By Therese Chung
Project Manager/Cataloguer, San Diego History Center
Museum staff and tribal members collaborate for understanding and sharing of the region’s Native American history and culture.
Carolina Leto & son sitting under granary basket, San Ignacio, San Diego County, April 9, 1904
In July 2010, the San Diego History Center was awarded a $133,829 Museums for America grant by the Institute of Museum and Library Services (IMLS) to digitize, catalog, and make web-accessible over 7,000 images in the Edward H. Davis Collection of Photographs and Drawings. These images primarily document the daily lives of Indians in San Diego County in the early 1900s. This funding will make this important collection more easily accessible to the public.Edward H. Davis (1862-1951) came to San Diego from New York for health reasons in the 1885. In 1888, he moved to Mesa Grande in San Diego County’s backcountry and found work as a rancher and fruit grower. During this time, he developed friendships with his neighbors, the Indians of Mesa Grande.
Fascinated by Indian culture, Davis soon began collecting Indian artifacts and eventually amassed a collection so large that he had to build separate quarters for storage. As an avid artist and photographer, he recorded the daily lives of Indians in San Diego County both through sketches and photographs. He also took detailed journal notes in order to document the stories, histories, and ceremonies of the Indian way of life.
Davis’ genuine motivations to preserve and dutifully communicate Indian culture earned him the respect of the Mesa Grande Indians and he was made a ceremonial chief in 1907. By 1915, Davis had achieved esteem among those studying Indians as well. A representative of the Museum of the American Indian in New York (founded by George G. Heye), purchased Davis’ collection of Indian artifacts and he was later hired to enhance that museum’s collections. As a collector for the Museum of the American Indian, Davis traveled extensively throughout the Southwest, particularly in Arizona, as well as throughout Mexico, purchasing artifacts for the museum and documenting his travels.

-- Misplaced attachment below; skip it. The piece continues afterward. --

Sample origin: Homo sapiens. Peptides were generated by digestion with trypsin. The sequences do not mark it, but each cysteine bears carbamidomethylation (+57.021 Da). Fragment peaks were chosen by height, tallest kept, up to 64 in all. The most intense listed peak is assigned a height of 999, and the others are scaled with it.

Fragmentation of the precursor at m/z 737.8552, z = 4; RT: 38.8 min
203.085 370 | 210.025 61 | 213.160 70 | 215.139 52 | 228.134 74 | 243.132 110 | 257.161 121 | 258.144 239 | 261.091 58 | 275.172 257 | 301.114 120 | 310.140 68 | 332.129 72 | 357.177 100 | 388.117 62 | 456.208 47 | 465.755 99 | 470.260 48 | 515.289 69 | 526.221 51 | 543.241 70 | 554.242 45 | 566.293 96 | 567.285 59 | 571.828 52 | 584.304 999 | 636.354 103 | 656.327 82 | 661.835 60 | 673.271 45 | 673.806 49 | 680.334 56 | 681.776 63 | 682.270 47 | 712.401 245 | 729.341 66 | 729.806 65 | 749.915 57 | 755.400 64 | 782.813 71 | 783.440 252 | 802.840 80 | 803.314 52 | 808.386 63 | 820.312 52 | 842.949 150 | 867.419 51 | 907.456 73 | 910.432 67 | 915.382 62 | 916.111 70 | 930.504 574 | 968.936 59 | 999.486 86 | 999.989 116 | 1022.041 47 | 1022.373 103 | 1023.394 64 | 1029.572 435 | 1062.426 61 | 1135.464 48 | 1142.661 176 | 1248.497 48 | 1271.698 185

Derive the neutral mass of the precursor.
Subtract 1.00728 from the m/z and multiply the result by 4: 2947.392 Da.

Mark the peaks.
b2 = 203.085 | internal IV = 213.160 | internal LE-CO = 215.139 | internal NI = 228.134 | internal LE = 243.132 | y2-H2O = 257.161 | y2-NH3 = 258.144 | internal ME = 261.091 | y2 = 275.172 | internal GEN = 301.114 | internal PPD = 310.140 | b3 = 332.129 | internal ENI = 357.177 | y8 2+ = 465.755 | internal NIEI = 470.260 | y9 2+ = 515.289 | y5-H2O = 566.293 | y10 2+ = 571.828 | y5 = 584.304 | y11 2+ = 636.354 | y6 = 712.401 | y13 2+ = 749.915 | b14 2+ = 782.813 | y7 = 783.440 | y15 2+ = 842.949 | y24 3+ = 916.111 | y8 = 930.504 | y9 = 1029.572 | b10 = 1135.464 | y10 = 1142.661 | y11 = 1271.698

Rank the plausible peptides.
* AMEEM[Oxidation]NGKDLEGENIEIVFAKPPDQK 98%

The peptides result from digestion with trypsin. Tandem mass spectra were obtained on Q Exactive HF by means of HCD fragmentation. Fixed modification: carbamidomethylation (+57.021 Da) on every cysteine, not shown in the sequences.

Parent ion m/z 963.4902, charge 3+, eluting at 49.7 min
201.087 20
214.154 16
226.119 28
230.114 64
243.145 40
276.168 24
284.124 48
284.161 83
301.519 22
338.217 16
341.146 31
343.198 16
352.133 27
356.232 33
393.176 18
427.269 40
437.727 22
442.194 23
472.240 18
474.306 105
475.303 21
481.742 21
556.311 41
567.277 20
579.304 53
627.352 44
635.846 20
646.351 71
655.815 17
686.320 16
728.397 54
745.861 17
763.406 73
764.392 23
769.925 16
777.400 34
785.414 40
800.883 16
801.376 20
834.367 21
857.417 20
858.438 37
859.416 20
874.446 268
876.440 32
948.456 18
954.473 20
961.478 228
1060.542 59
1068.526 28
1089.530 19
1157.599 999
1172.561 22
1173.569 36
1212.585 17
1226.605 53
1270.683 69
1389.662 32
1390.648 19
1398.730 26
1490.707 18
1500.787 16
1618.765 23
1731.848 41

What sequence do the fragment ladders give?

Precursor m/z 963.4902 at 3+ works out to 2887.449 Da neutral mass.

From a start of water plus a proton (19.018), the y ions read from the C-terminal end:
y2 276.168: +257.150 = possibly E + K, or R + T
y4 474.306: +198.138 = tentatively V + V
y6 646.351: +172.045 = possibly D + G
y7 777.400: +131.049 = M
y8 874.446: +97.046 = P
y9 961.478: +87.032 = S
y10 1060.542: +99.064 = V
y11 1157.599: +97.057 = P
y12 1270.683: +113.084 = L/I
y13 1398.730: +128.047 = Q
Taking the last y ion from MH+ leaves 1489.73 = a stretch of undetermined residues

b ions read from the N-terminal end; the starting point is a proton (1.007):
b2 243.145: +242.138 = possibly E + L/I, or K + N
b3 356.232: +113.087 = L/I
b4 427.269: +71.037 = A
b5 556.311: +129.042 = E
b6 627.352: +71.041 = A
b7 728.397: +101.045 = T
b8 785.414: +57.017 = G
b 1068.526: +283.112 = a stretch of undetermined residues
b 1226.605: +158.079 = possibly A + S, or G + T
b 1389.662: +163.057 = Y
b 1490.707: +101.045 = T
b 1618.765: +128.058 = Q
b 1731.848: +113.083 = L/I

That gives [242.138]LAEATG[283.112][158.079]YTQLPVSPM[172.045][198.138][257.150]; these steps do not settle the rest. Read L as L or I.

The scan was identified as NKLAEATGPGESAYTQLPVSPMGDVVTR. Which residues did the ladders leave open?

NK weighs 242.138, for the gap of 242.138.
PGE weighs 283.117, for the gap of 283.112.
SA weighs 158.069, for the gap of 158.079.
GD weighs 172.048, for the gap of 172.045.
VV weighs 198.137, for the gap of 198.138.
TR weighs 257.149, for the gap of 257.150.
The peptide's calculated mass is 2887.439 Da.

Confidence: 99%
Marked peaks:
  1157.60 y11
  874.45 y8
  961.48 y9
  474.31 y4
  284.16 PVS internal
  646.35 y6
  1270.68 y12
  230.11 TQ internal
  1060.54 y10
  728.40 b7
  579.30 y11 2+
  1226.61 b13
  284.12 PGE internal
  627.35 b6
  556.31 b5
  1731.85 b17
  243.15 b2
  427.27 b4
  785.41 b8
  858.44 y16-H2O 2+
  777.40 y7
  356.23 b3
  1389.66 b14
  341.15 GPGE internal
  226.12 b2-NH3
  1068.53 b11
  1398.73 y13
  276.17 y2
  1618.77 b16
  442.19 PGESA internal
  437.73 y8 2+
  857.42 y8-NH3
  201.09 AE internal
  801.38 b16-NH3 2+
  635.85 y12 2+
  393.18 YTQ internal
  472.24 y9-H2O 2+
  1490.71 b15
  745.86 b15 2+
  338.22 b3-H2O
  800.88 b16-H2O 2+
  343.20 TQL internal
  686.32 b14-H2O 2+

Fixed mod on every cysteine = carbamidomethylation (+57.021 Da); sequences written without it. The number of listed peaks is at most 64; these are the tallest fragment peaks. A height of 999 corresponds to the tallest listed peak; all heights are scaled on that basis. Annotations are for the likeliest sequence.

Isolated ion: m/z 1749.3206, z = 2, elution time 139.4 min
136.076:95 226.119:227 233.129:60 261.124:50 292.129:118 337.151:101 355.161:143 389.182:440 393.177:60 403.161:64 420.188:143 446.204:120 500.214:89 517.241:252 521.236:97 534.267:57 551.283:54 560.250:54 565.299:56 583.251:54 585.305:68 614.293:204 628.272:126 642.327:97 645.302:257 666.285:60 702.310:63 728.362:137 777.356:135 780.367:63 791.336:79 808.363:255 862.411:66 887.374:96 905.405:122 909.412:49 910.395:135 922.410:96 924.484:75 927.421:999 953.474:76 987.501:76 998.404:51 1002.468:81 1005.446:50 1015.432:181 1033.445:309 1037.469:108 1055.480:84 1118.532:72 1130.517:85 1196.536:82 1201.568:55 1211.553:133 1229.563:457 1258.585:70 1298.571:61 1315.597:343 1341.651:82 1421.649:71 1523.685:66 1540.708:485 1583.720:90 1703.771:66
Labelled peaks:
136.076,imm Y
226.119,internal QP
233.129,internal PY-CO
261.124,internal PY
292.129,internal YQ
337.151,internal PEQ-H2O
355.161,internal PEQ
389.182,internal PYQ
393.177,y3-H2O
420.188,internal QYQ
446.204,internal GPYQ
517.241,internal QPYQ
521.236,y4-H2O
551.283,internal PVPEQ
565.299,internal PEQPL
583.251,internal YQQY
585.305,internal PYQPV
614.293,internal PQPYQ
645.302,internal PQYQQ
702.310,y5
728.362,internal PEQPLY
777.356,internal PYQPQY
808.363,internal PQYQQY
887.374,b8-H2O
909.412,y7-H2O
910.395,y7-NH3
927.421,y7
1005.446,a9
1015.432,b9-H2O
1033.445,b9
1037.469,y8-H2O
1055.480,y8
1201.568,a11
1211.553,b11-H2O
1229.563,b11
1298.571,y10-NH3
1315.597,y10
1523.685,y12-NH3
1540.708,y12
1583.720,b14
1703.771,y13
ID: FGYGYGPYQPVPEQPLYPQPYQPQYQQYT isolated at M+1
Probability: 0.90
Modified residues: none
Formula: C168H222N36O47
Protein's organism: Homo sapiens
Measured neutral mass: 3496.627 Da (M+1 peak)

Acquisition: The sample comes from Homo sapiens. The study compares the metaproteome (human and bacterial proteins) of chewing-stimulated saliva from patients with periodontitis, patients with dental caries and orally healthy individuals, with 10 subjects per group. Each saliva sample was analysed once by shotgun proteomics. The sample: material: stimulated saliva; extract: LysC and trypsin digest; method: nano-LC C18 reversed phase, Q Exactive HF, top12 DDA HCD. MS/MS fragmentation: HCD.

Photographer Edward H. Davis and Antonio Cuevas tasting cooked mescal, San Diego County, April 1919
In 1986, the San Diego History Center received Davis’ collection from his granddaughter, Nancy Davis Wilson and although parts of the collection have been made accessible to the public since the 1980s, access to the entire collection has been limited. The History Center’s IMLS grant provides the opportunity to enhance public access to the collection through digitization, the creation of in-depth catalog records, cross references to Davis’ journal entries, and availability of the images and records through the Internet.
As part of the cataloging process, the History Center’s project team of Chris Travers, Project Director, Therese Chung, Project Manager/Cataloger, and Natalie Fiocre, Imaging Technician visited (and at the time of this blog, are still visiting) several of the local bands at reservations throughout the county. In total, the team will hold at least six community meetings to present the images to tribal members and to solicit help in identifying locations, items, and people represented in the thousands of images. Information gathered at the first of these meetings has been added to the catalog record. These community meetings have also helped to build relationships between tribal members and the San Diego History Center by providing an opportunity for both the History Center to share the images with the Indian community and for members of the Indian community to share information about the images.
Images from collections such as this one tell only part of the historical narrative but these pieces, taken together, are what define a place, a people, and a time from San Diego’s past.
Photos courtesy of:
San Diego History Center
Edward H. Davis Collection